Tuesday, May 22, 2007
DISPATCHES by Michael Herr
Dispatches is former Esquire writer Michael Herr’s book about his experiences in Vietnam during the Vietnam War. The book chronicles Herr’s many in-the-line-of-fire experiences there, as well as his conversations with American soldiers.
At first, it appears that Herr is not writing chronologically, but jumping around with little rhyme or reason. Eventually, though, it becomes clear that things are relatively chronological. From there, the book settles into something of a pattern whereby Herr chats with combat-tested young grunts, does some drugs, listens to some rock music and quotes some song lyrics. This repeats, countless times, until the end of the book.
One of the most excellent things Herr has done here is capture the dehumanizing, personality- and behavior-changing aspects of war. Many of the soldiers Herr talked with had developed eccentricities or mental illness from their experiences. The overall effect is that the reader is left with a profound sense of the many crazy things that people did in Vietnam.
Dispatches is a piece of New Journalism, which was en vogue in the 1960s and 1970s. In this style, people write nonfiction using devices from literary fiction, including using scenes rather than historical narrative and using conversational dialogue. Herr does this and more, writing in a "cool", scattered, borderline incoherent style.
Herr was either not well-acquainted with the semicolon, or he eschewed its use in an attempt to strike another blow for New Journalism. He often strung complete and independent sentences together with commas, sometimes three and four at a time. Somewhat distracting also is Herr’s constant use of the word "spade" to describe black people, which is at the very least mildly derogatory, and at worst overtly racist.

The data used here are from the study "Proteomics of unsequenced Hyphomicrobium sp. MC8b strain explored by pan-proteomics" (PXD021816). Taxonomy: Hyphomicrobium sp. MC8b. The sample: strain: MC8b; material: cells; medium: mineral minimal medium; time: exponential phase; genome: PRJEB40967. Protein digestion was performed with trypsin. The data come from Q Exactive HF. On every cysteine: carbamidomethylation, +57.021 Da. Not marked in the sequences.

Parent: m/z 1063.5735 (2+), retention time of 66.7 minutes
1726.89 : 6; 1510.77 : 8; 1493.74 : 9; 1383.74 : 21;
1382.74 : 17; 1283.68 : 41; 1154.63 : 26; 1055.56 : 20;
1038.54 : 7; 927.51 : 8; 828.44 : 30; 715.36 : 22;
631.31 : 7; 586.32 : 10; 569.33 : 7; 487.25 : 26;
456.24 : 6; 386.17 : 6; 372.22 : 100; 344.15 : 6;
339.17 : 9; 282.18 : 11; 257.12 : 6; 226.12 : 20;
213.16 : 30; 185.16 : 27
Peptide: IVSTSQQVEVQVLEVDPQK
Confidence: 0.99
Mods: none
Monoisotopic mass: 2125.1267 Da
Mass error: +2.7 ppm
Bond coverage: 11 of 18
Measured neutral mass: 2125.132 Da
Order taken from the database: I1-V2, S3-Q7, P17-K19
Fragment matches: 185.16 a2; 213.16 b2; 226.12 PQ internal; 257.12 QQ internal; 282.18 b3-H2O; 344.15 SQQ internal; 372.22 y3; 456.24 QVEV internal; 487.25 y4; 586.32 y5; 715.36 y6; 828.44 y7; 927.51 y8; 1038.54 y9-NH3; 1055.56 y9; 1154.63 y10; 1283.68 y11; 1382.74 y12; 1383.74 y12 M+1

It is rather obvious to draw the parallel between Herr’s writing style and the nature of the Vietnam War: both were disorganized, scattered, and lacking a coherent flow. On the one hand, this purposeful stylistic selection on Herr’s part helps to underscore to the reader what Vietnam was really like. On the other hand, it is used as an unchecked license not to write according to any accepted guidelines, and even to use words like "spade" needlessly.
Herr’s book was well received upon its release, but it does not hold up so well now. Herr used songs, lyrics and drugs to try to stretch the boundaries of what writing can be, but it does not quite work. Stephen King is another writer fond of frequently inserting song lyrics into his writing. The problem with this is, the songs and lyrics that have special meaning to the author may not have any significance whatsoever to the reader. So while the author may be accurately recreating even the background details of his experiences, as far as drugs and music are concerned, the reader typically cannot fully relate, if at all.
Herr certainly got plenty of mileage out of his Vietnam experiences – he also contributed to the screenplays for the films Apocalypse Now and Full Metal Jacket.
Certainly, Dispatches is not as good as the gushing reviewers on the jacket would have us believe; at least, not any more. If, at the time it was published, it truly did offer revelatory insight into American culture, it has not held up so well. Yet Dispatches remains valuable and interesting, particularly as a journal of American culture in wartime Vietnam, but less so as a piece of New Journalism.